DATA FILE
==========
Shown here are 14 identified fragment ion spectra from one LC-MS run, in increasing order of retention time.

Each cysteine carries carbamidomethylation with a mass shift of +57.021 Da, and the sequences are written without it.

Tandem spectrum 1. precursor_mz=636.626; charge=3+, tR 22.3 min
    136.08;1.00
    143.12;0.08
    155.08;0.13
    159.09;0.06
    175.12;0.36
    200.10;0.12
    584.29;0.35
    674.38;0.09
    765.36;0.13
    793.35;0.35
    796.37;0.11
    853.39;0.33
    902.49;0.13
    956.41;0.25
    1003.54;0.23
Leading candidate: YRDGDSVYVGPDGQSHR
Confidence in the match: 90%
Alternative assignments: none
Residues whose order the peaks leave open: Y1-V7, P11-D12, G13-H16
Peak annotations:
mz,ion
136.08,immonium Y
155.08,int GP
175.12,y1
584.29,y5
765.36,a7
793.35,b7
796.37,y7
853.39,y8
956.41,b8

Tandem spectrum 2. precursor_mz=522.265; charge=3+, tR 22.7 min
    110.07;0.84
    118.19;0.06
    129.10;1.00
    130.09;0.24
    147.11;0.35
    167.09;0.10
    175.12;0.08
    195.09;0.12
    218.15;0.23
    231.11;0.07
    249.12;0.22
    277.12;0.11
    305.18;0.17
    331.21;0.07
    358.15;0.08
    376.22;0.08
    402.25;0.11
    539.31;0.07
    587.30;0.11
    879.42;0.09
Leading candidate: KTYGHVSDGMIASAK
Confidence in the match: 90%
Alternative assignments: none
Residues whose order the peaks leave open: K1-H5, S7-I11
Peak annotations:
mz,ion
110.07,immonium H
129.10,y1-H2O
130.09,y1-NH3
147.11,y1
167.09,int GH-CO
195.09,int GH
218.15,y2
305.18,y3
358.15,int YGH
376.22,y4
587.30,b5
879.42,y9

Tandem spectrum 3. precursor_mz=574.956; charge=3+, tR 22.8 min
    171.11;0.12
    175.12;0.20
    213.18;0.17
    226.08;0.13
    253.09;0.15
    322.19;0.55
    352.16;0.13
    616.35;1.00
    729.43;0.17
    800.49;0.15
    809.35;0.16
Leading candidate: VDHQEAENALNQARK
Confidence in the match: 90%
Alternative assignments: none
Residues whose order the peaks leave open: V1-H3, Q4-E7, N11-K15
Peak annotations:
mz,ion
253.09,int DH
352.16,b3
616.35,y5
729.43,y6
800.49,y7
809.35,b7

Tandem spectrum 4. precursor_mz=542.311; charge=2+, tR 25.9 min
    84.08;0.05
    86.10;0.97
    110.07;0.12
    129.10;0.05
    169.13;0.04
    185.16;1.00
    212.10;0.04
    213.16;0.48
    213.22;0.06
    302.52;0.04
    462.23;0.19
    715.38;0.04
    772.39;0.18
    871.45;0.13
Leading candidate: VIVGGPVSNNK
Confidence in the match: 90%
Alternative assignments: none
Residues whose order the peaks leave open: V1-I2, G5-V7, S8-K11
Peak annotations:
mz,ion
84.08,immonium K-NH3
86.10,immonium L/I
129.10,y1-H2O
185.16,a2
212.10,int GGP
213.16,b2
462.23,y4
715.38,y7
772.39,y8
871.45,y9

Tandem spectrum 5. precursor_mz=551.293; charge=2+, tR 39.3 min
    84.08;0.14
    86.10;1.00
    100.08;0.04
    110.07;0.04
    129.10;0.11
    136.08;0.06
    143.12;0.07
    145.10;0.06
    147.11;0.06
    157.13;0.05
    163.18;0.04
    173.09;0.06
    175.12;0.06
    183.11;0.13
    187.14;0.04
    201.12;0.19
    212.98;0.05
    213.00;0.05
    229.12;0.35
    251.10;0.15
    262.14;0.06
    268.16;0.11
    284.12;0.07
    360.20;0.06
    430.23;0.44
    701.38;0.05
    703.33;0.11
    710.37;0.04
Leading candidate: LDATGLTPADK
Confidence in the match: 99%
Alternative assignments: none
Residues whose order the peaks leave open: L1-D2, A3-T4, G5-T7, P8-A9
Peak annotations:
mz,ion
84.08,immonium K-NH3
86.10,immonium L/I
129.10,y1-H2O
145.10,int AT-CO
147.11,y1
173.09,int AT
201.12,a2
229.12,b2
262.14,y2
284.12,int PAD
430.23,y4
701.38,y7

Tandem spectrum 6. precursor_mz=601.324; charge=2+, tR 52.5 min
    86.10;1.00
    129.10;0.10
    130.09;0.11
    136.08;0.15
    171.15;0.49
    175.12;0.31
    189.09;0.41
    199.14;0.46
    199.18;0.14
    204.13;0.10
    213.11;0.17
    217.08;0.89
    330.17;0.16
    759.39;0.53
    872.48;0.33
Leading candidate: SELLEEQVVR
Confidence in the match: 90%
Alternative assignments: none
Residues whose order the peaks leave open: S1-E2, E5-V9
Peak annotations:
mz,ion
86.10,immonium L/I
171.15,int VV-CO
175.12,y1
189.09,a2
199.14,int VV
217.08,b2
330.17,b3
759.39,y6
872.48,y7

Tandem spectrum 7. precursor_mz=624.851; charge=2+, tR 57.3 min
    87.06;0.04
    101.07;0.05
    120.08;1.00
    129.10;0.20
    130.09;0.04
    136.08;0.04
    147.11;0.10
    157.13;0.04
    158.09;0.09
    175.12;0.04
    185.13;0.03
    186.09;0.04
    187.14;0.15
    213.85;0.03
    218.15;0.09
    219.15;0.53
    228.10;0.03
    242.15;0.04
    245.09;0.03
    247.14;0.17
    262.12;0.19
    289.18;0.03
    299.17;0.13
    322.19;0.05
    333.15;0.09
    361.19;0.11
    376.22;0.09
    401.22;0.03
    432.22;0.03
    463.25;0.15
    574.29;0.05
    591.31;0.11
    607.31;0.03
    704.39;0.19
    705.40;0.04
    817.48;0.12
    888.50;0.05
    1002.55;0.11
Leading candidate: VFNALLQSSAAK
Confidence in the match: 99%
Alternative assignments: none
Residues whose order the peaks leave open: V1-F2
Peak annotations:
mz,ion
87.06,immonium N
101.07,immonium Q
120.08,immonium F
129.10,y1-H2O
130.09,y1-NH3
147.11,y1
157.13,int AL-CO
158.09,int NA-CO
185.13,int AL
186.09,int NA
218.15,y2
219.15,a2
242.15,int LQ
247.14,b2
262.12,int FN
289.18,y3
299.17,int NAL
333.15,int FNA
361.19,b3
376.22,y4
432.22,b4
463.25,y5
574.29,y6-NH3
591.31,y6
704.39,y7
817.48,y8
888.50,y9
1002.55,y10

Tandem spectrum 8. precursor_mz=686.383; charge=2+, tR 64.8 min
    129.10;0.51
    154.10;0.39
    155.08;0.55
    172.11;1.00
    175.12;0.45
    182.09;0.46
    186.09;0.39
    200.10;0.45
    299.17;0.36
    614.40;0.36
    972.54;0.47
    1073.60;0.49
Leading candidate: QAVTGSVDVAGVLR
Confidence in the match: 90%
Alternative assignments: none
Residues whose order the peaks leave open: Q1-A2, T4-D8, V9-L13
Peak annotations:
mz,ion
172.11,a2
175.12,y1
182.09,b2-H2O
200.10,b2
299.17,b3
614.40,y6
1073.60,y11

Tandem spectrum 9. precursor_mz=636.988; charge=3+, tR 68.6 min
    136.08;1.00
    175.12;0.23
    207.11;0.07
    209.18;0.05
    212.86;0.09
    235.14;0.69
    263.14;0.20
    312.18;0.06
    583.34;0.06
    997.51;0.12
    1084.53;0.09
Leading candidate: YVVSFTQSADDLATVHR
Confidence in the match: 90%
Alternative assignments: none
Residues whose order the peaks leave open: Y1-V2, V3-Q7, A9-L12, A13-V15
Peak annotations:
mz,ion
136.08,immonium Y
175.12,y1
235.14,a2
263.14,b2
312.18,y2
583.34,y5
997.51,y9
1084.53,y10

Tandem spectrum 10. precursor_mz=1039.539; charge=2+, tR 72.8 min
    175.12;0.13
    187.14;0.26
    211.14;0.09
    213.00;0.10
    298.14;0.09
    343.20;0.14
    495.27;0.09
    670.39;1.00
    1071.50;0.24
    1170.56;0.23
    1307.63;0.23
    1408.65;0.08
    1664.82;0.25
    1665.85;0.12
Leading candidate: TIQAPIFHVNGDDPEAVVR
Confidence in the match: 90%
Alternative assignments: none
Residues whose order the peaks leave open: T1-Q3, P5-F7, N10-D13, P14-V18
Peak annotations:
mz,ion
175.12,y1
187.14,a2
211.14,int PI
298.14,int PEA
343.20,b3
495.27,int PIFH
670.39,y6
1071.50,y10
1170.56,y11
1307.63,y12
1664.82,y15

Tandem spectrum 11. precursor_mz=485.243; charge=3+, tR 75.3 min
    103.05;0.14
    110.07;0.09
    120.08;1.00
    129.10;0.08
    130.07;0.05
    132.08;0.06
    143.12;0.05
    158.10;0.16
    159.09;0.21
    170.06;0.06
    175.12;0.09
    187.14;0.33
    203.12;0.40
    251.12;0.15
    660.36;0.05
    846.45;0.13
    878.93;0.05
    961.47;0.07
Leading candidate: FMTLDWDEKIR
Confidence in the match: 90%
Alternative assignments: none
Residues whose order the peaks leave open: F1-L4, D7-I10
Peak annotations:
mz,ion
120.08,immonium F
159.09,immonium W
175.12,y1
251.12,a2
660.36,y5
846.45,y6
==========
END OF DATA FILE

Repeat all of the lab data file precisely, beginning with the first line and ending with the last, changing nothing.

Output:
Shown here are 14 identified fragment ion spectra from one LC-MS run, in increasing order of retention time.

Each cysteine carries carbamidomethylation with a mass shift of +57.021 Da, and the sequences are written without it.

Tandem spectrum 1. precursor_mz=636.626; charge=3+, tR 22.3 min
    136.08;1.00
    143.12;0.08
    155.08;0.13
    159.09;0.06
    175.12;0.36
    200.10;0.12
    584.29;0.35
    674.38;0.09
    765.36;0.13
    793.35;0.35
    796.37;0.11
    853.39;0.33
    902.49;0.13
    956.41;0.25
    1003.54;0.23
Leading candidate: YRDGDSVYVGPDGQSHR
Confidence in the match: 90%
Alternative assignments: none
Residues whose order the peaks leave open: Y1-V7, P11-D12, G13-H16
Peak annotations:
mz,ion
136.08,immonium Y
155.08,int GP
175.12,y1
584.29,y5
765.36,a7
793.35,b7
796.37,y7
853.39,y8
956.41,b8

Tandem spectrum 2. precursor_mz=522.265; charge=3+, tR 22.7 min
    110.07;0.84
    118.19;0.06
    129.10;1.00
    130.09;0.24
    147.11;0.35
    167.09;0.10
    175.12;0.08
    195.09;0.12
    218.15;0.23
    231.11;0.07
    249.12;0.22
    277.12;0.11
    305.18;0.17
    331.21;0.07
    358.15;0.08
    376.22;0.08
    402.25;0.11
    539.31;0.07
    587.30;0.11
    879.42;0.09
Leading candidate: KTYGHVSDGMIASAK
Confidence in the match: 90%
Alternative assignments: none
Residues whose order the peaks leave open: K1-H5, S7-I11
Peak annotations:
mz,ion
110.07,immonium H
129.10,y1-H2O
130.09,y1-NH3
147.11,y1
167.09,int GH-CO
195.09,int GH
218.15,y2
305.18,y3
358.15,int YGH
376.22,y4
587.30,b5
879.42,y9

Tandem spectrum 3. precursor_mz=574.956; charge=3+, tR 22.8 min
    171.11;0.12
    175.12;0.20
    213.18;0.17
    226.08;0.13
    253.09;0.15
    322.19;0.55
    352.16;0.13
    616.35;1.00
    729.43;0.17
    800.49;0.15
    809.35;0.16
Leading candidate: VDHQEAENALNQARK
Confidence in the match: 90%
Alternative assignments: none
Residues whose order the peaks leave open: V1-H3, Q4-E7, N11-K15
Peak annotations:
mz,ion
253.09,int DH
352.16,b3
616.35,y5
729.43,y6
800.49,y7
809.35,b7

Tandem spectrum 4. precursor_mz=542.311; charge=2+, tR 25.9 min
    84.08;0.05
    86.10;0.97
    110.07;0.12
    129.10;0.05
    169.13;0.04
    185.16;1.00
    212.10;0.04
    213.16;0.48
    213.22;0.06
    302.52;0.04
    462.23;0.19
    715.38;0.04
    772.39;0.18
    871.45;0.13
Leading candidate: VIVGGPVSNNK
Confidence in the match: 90%
Alternative assignments: none
Residues whose order the peaks leave open: V1-I2, G5-V7, S8-K11
Peak annotations:
mz,ion
84.08,immonium K-NH3
86.10,immonium L/I
129.10,y1-H2O
185.16,a2
212.10,int GGP
213.16,b2
462.23,y4
715.38,y7
772.39,y8
871.45,y9

Tandem spectrum 5. precursor_mz=551.293; charge=2+, tR 39.3 min
    84.08;0.14
    86.10;1.00
    100.08;0.04
    110.07;0.04
    129.10;0.11
    136.08;0.06
    143.12;0.07
    145.10;0.06
    147.11;0.06
    157.13;0.05
    163.18;0.04
    173.09;0.06
    175.12;0.06
    183.11;0.13
    187.14;0.04
    201.12;0.19
    212.98;0.05
    213.00;0.05
    229.12;0.35
    251.10;0.15
    262.14;0.06
    268.16;0.11
    284.12;0.07
    360.20;0.06
    430.23;0.44
    701.38;0.05
    703.33;0.11
    710.37;0.04
Leading candidate: LDATGLTPADK
Confidence in the match: 99%
Alternative assignments: none
Residues whose order the peaks leave open: L1-D2, A3-T4, G5-T7, P8-A9
Peak annotations:
mz,ion
84.08,immonium K-NH3
86.10,immonium L/I
129.10,y1-H2O
145.10,int AT-CO
147.11,y1
173.09,int AT
201.12,a2
229.12,b2
262.14,y2
284.12,int PAD
430.23,y4
701.38,y7

Tandem spectrum 6. precursor_mz=601.324; charge=2+, tR 52.5 min
    86.10;1.00
    129.10;0.10
    130.09;0.11
    136.08;0.15
    171.15;0.49
    175.12;0.31
    189.09;0.41
    199.14;0.46
    199.18;0.14
    204.13;0.10
    213.11;0.17
    217.08;0.89
    330.17;0.16
    759.39;0.53
    872.48;0.33
Leading candidate: SELLEEQVVR
Confidence in the match: 90%
Alternative assignments: none
Residues whose order the peaks leave open: S1-E2, E5-V9
Peak annotations:
mz,ion
86.10,immonium L/I
171.15,int VV-CO
175.12,y1
189.09,a2
199.14,int VV
217.08,b2
330.17,b3
759.39,y6
872.48,y7

Tandem spectrum 7. precursor_mz=624.851; charge=2+, tR 57.3 min
    87.06;0.04
    101.07;0.05
    120.08;1.00
    129.10;0.20
    130.09;0.04
    136.08;0.04
    147.11;0.10
    157.13;0.04
    158.09;0.09
    175.12;0.04
    185.13;0.03
    186.09;0.04
    187.14;0.15
    213.85;0.03
    218.15;0.09
    219.15;0.53
    228.10;0.03
    242.15;0.04
    245.09;0.03
    247.14;0.17
    262.12;0.19
    289.18;0.03
    299.17;0.13
    322.19;0.05
    333.15;0.09
    361.19;0.11
    376.22;0.09
    401.22;0.03
    432.22;0.03
    463.25;0.15
    574.29;0.05
    591.31;0.11
    607.31;0.03
    704.39;0.19
    705.40;0.04
    817.48;0.12
    888.50;0.05
    1002.55;0.11
Leading candidate: VFNALLQSSAAK
Confidence in the match: 99%
Alternative assignments: none
Residues whose order the peaks leave open: V1-F2
Peak annotations:
mz,ion
87.06,immonium N
101.07,immonium Q
120.08,immonium F
129.10,y1-H2O
130.09,y1-NH3
147.11,y1
157.13,int AL-CO
158.09,int NA-CO
185.13,int AL
186.09,int NA
218.15,y2
219.15,a2
242.15,int LQ
247.14,b2
262.12,int FN
289.18,y3
299.17,int NAL
333.15,int FNA
361.19,b3
376.22,y4
432.22,b4
463.25,y5
574.29,y6-NH3
591.31,y6
704.39,y7
817.48,y8
888.50,y9
1002.55,y10

Tandem spectrum 8. precursor_mz=686.383; charge=2+, tR 64.8 min
    129.10;0.51
    154.10;0.39
    155.08;0.55
    172.11;1.00
    175.12;0.45
    182.09;0.46
    186.09;0.39
    200.10;0.45
    299.17;0.36
    614.40;0.36
    972.54;0.47
    1073.60;0.49
Leading candidate: QAVTGSVDVAGVLR
Confidence in the match: 90%
Alternative assignments: none
Residues whose order the peaks leave open: Q1-A2, T4-D8, V9-L13
Peak annotations:
mz,ion
172.11,a2
175.12,y1
182.09,b2-H2O
200.10,b2
299.17,b3
614.40,y6
1073.60,y11

Tandem spectrum 9. precursor_mz=636.988; charge=3+, tR 68.6 min
    136.08;1.00
    175.12;0.23
    207.11;0.07
    209.18;0.05
    212.86;0.09
    235.14;0.69
    263.14;0.20
    312.18;0.06
    583.34;0.06
    997.51;0.12
    1084.53;0.09
Leading candidate: YVVSFTQSADDLATVHR
Confidence in the match: 90%
Alternative assignments: none
Residues whose order the peaks leave open: Y1-V2, V3-Q7, A9-L12, A13-V15
Peak annotations:
mz,ion
136.08,immonium Y
175.12,y1
235.14,a2
263.14,b2
312.18,y2
583.34,y5
997.51,y9
1084.53,y10

Tandem spectrum 10. precursor_mz=1039.539; charge=2+, tR 72.8 min
    175.12;0.13
    187.14;0.26
    211.14;0.09
    213.00;0.10
    298.14;0.09
    343.20;0.14
    495.27;0.09
    670.39;1.00
    1071.50;0.24
    1170.56;0.23
    1307.63;0.23
    1408.65;0.08
    1664.82;0.25
    1665.85;0.12
Leading candidate: TIQAPIFHVNGDDPEAVVR
Confidence in the match: 90%
Alternative assignments: none
Residues whose order the peaks leave open: T1-Q3, P5-F7, N10-D13, P14-V18
Peak annotations:
mz,ion
175.12,y1
187.14,a2
211.14,int PI
298.14,int PEA
343.20,b3
495.27,int PIFH
670.39,y6
1071.50,y10
1170.56,y11
1307.63,y12
1664.82,y15

Tandem spectrum 11. precursor_mz=485.243; charge=3+, tR 75.3 min
    103.05;0.14
    110.07;0.09
    120.08;1.00
    129.10;0.08
    130.07;0.05
    132.08;0.06
    143.12;0.05
    158.10;0.16
    159.09;0.21
    170.06;0.06
    175.12;0.09
    187.14;0.33
    203.12;0.40
    251.12;0.15
    660.36;0.05
    846.45;0.13
    878.93;0.05
    961.47;0.07
Leading candidate: FMTLDWDEKIR
Confidence in the match: 90%
Alternative assignments: none
Residues whose order the peaks leave open: F1-L4, D7-I10
Peak annotations:
mz,ion
120.08,immonium F
159.09,immonium W
175.12,y1
251.12,a2
660.36,y5
846.45,y6